Margaret E. Onasch

Associate

EDUCATION
  • Temple University Beasley School of Law
    J.D. 2011, cum laude
  • Franklin & Marshall College
    B.A. 2007, magna cum laude
ADMISSIONS
  • Pennsylvania
  • New Jersey
  • USDC, District of New Jersey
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Margaret E. Onasch, an associate of the Firm, concentrates her practice in the area of securities fraud litigation. Since joining the firm, Margaret has represented shareholders in several securities fraud class actions and direct actions, through all aspects of pre-trial proceedings, including complaint drafting, litigating motions to dismiss and for summary judgment, conducting document, deposition and expert discovery, and appeal. Margaret was a member of the trial team that recently won a jury verdict in favor of investors in the In re Longtop Financial Technologies Ltd. Securities Litigation, No. 11-cv-3658 (S.D.N.Y.) action.

Experience
Representative Outcomes
  • As co-lead counsel representing the Maine Public Employees’ Retirement System, secured a $500 million settlement for a class of plaintiffs that purchased mortgage-backed securities (MBS) issued by Countrywide Financial Corporation (Countrywide).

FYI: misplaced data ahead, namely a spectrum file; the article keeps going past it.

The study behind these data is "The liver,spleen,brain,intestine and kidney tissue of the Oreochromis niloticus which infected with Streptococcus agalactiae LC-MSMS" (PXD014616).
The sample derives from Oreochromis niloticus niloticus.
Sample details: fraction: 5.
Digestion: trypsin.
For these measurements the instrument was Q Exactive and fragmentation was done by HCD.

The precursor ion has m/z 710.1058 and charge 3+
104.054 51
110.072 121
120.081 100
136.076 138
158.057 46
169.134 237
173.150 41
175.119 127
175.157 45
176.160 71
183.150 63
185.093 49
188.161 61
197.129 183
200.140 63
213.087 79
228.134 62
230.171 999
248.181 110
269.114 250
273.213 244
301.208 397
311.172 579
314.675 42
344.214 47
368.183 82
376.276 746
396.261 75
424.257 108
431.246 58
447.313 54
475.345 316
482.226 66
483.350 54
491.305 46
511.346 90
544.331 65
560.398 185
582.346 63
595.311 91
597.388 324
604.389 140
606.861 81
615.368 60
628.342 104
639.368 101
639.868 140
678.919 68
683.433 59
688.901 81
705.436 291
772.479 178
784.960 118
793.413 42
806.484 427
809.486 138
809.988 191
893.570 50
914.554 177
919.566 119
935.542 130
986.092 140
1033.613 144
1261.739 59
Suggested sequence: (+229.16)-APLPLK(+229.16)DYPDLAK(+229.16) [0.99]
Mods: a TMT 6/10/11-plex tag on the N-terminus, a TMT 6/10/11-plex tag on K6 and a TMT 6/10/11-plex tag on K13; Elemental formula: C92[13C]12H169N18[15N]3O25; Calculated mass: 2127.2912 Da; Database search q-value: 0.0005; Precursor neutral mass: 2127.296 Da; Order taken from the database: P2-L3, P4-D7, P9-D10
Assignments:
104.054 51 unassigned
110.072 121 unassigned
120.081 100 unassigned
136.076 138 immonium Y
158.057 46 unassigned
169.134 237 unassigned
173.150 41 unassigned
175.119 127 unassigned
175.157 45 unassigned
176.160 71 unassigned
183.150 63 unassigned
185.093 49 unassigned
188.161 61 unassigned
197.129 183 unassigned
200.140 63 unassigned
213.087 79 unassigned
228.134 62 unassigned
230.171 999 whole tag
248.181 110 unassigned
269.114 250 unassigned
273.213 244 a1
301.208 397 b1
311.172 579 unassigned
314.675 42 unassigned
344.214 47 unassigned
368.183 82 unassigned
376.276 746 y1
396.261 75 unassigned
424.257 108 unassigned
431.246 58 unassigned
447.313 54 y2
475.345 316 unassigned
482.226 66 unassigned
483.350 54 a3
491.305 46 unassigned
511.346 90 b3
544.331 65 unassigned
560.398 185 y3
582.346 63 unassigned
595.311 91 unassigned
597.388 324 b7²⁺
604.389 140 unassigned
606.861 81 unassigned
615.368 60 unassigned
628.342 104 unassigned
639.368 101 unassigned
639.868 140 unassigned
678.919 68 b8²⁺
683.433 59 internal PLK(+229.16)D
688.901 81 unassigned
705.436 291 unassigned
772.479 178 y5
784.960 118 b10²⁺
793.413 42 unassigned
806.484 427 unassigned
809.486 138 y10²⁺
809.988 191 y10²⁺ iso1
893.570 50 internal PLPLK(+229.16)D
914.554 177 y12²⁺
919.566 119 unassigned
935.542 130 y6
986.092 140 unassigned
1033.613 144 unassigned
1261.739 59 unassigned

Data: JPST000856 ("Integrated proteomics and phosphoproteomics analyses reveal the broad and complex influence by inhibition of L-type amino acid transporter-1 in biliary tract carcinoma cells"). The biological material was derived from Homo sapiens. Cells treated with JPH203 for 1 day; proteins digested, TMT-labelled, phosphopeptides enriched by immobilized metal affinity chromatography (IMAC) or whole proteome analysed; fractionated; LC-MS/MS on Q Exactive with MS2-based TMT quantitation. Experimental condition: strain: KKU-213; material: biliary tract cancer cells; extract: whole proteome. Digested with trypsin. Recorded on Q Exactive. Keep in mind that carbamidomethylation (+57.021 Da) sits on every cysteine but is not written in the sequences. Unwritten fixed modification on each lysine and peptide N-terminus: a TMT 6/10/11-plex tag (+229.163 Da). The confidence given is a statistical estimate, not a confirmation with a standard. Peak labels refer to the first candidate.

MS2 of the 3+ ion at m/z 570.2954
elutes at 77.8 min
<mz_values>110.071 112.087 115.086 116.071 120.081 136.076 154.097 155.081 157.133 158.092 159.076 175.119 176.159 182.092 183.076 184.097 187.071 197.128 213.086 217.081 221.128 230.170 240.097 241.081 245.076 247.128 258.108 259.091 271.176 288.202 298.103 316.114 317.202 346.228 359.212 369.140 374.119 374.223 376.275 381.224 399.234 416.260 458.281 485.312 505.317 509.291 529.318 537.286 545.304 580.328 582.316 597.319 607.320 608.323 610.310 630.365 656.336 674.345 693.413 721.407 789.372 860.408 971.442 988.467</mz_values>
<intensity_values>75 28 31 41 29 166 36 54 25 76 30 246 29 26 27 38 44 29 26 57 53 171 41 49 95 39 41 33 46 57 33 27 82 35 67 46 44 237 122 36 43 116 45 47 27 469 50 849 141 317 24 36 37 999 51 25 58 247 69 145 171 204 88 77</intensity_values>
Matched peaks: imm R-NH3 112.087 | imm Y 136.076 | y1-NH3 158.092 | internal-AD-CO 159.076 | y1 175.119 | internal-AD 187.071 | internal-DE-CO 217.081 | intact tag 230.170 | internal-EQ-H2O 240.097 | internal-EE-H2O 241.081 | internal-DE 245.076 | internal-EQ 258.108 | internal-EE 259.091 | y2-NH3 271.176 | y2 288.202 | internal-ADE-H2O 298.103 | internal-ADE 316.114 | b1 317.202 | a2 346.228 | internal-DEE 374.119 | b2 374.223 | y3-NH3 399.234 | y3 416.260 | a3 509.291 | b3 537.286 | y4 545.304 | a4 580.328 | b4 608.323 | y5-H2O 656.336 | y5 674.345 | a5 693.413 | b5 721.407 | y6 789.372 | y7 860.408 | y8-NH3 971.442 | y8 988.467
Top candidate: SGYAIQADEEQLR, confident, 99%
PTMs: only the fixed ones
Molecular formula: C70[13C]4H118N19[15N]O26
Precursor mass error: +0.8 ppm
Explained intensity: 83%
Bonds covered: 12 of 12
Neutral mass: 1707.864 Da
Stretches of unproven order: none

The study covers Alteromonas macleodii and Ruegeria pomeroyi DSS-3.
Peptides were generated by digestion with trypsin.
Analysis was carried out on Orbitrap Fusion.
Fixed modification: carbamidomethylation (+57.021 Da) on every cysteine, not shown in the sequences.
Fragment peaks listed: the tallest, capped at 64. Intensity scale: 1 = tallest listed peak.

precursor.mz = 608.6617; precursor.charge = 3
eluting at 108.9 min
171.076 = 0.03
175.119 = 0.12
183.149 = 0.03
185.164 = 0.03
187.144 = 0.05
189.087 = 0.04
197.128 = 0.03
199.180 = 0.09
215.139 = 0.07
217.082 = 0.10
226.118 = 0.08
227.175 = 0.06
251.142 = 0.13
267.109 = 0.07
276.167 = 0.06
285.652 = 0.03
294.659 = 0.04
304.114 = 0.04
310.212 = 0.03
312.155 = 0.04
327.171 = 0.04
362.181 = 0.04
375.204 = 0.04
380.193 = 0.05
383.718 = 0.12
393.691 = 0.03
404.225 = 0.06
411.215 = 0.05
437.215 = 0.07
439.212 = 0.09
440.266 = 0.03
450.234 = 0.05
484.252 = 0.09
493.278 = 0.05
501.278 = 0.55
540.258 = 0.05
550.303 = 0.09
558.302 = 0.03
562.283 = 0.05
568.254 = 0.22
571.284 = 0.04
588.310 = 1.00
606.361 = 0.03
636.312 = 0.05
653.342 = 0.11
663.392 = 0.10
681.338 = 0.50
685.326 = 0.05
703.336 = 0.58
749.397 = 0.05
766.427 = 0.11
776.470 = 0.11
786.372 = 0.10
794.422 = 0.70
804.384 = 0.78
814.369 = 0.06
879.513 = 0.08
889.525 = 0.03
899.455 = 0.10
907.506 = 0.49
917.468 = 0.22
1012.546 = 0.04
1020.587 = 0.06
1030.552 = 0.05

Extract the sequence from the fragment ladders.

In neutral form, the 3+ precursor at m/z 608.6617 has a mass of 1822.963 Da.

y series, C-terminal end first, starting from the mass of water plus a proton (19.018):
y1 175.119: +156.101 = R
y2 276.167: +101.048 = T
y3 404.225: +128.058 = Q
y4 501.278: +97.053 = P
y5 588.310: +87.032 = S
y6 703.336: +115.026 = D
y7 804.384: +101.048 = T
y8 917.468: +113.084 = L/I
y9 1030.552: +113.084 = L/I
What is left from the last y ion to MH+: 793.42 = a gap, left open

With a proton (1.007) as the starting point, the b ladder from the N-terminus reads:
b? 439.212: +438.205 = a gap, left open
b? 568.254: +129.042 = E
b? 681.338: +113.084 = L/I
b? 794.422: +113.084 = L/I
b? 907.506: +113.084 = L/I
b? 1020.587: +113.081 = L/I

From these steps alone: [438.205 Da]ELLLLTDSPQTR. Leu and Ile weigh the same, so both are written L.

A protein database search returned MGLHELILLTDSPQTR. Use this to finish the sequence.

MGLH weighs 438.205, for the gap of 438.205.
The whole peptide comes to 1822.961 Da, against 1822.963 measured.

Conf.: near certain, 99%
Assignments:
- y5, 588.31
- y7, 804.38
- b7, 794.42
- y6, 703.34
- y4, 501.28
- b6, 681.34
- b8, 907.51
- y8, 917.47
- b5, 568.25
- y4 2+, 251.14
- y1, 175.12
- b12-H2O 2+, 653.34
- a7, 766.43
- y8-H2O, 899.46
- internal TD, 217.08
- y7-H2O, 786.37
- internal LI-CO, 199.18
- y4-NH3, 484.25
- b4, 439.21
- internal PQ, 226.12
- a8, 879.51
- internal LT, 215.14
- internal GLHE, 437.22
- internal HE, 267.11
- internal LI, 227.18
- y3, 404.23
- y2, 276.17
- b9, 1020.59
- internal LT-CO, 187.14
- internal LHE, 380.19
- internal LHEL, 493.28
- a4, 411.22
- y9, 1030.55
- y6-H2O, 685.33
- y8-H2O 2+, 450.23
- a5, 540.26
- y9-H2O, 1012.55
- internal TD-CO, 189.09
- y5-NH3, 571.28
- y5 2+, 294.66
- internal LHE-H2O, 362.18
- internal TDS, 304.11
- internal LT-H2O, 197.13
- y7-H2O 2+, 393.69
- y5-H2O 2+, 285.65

Plaintiffs alleged that Countrywide and various of its subsidiaries, officers and investment banks made false and misleading statements in more than 450 prospectus supplements relating to the issuance of subprime and Alt-A MBS—in particular, the quality of the underlying loans. When information about the loans became public, the plaintiffs’ investments declined in value. The ensuing six-year litigation raised several issues of first impression in the Ninth Circuit. 

  • Represented the Alameda County Employees’ Retirement Association, former shareholders of Lehman Brothers Holdings, Inc., (Lehman) in a case alleging that Lehman made false and misleading statements prior to its unprecedented bankruptcy filing in 2008. 

    The statements, which concerned Lehman’s net leverage, risk management and concentration of risks, were made ’in registration statements and prospectuses used to market numerous offerings leading up to the bankruptcy filing. Despite Lehman’s bankruptcy, we were able to negotiate a $616 million settlement funded by Lehman’s underwriters, auditor and officers and directors. 

Publication

Matthew L. Mustokoff and Margaret E. Onasch, “Proving Securities Fraud Damages at Trial,” 46 Rev. of Securities & Commodities Regulation, 145-54 (2013)

Matthew L. Mustokoff and Margaret Onasch, “The Maintenance Theory of Inflation in Fraud-on-the-Market Cases,” 40 Securities Regulation Law Journal (2012)